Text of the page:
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Starting in Fall 2021, students at North Fremont High School will have the opportunity to learn about careers in the energy industry using a solar panel and wind turbine at the school.

“It’s pretty important that we expose our students to as much of the business world as we can,” said Fremont School District 215 Superintendent Byron Stutzman. “Hopefully that’s where they go and become successful business people.”

The demonstration consists of a large solar panel and wind turbine. The school district held a ribbon cutting ceremony for the demonstration panel and turbine on June 24.

The school district held a ribbon cutting ceremony for the demonstration on June 24. Fall River Electric Cooperative Marketing and Public Relations Manager Ted Austin said the Bonneville Environmental Foundation provided a grant to help fund the solar panel. Fall River Electric and Fall River Helping Hands, a separate nonprofit, contributed funds to the panel and turbine, along with several individual community donors.

“We all know those forms of alternative energy production are growing. We want to make sure that the students that are graduating high school have a basic understanding of how they work and their advantages and disadvantages,” Austin said.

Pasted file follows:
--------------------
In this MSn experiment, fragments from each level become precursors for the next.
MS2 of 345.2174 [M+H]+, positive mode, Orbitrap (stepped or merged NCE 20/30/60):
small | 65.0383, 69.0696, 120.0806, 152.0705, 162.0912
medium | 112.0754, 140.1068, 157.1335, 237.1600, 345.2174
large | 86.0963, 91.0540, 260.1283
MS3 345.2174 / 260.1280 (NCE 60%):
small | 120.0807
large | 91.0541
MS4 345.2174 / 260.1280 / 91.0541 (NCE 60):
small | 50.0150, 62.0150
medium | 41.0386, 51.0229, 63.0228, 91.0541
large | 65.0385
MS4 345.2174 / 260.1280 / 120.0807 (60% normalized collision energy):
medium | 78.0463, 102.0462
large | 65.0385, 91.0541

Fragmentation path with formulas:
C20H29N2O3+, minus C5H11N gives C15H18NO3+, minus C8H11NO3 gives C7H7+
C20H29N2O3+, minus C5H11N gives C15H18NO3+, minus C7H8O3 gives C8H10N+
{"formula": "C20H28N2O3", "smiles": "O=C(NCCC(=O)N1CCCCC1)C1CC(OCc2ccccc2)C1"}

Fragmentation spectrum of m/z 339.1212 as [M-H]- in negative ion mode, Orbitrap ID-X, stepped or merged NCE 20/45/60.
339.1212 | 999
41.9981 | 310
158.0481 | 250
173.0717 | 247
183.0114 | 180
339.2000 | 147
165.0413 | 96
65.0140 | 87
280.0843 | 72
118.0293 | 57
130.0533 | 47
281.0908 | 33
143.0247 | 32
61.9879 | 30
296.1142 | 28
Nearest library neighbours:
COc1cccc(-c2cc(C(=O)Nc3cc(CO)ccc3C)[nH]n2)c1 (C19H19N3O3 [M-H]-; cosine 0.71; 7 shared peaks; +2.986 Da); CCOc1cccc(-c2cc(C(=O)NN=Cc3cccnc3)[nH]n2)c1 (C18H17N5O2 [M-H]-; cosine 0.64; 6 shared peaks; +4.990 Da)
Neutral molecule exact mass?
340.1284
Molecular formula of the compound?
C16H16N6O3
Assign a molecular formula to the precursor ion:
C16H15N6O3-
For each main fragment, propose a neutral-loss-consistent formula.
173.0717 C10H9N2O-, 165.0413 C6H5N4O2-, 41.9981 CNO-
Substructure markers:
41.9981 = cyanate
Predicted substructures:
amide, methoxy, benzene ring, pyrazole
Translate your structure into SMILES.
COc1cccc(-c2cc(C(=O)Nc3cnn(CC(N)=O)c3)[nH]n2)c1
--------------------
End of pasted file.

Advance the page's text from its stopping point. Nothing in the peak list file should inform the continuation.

Renewable energy sources play a big part of Idaho’s energy consumption, according to a state analysis from the U.S. Energy Information Administration. In 2019, Idaho generated 76% of its in-state utility-scale electricity from renewable energy, the third-highest share for any state, after Vermont and Maine.

Most of Idaho’s renewable electricity comes from hydropower, the administration reported. Hydropower and wind power fuel half of Idaho’s 10 largest generating facilities by capacity. About 14% of the state’s electricity net generation was provided by wind facilities.

The demonstration will likely be added as lesson plan to a science class, Stutzman said. The environmental foundation is also providing curriculum to North Fremont High School with the solar panel, which teachers can implement as they see fit.

“It’s a resource we have that we can show our students how power generation works and what we can do to create systems like this,” he said.

Austin said Fall River supported the curriculum and the effort for students to learn about both alternative energy sources and careers in the energy industry.

“It really encompasses both aspects of educating future consumers of solar and wind energy but also exposes students to potential career opportunities in the electric industry,” Austin said. “It’s a two-part effort.”